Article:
Do you frequently find yourself watching that clock at work? Not just because your stomach is anticipating lunchtime, but because you’re constantly awaiting the arrival of your translation requests? If you’re responsible for submitting translation projects, you’re probably all too familiar with this boring scene.
Tick. Tock. Tick. Tock.
If you’re tired of twiddling your thumbs and waiting around for your translation provider to return your translated content, you might be interested in a few ways to help speed up the translation process and get your project requests back sooner. Rather than continuing to waste time, here are five tips to help make your translation cycle much less time consuming.
If you’re responsible for creating the content that could eventually be translated, you have a direct impact on how painless and timely a translation project can be for a linguist. For example, content packed with region-specific jargon, cultural references and colloquialisms, such as “old as the hills” or “pop” interchanged with “soda,” can confuse foreign readers – making the translation process more complicated for the linguist.
Try to keep messaging clear and concise when possible by authoring outside of your corporate or regional mindset. Also keep cultural sensitivities in mind – such as images, colors or gender norms that may not be appropriate or relevant in other countries. Professional linguists will always address these types of authoring particulars when translating, but if you address them first in the initial drafting process, it will help speed up the translation process.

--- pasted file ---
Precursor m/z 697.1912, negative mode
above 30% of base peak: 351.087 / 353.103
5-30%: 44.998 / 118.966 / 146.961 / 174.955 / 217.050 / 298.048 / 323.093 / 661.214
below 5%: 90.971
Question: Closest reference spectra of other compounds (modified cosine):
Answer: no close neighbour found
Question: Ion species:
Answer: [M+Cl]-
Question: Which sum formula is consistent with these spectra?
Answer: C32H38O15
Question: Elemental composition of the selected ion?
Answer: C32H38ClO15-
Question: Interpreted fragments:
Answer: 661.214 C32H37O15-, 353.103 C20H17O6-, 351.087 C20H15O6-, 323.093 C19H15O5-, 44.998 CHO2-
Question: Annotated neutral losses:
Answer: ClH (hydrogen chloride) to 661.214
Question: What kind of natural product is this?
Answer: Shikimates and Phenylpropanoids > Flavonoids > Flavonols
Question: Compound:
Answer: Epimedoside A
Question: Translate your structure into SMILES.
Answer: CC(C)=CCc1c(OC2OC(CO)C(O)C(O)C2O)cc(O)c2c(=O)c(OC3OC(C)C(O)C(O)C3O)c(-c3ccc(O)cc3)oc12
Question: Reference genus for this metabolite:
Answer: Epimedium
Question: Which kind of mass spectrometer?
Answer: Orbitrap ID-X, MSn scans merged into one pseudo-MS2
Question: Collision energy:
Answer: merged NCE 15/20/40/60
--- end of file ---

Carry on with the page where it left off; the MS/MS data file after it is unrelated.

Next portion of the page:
Translation requestors sometimes forget that content formats and file types are not as easily interchangeable when it comes to translation and localization. If you’re working within complex file types and design formats it can make it more difficult for your translation providers to extract text, images and other elements for translations. To help avoid these types of setbacks, it’s best to discuss with your translation provider the different types of files or formats you plan on submitting, so they can assign the necessary experts and creation tools beforehand. While leading translation providers are able to work with most file and format types, this kind of communication helps to address any potential accessibility delays before they happen.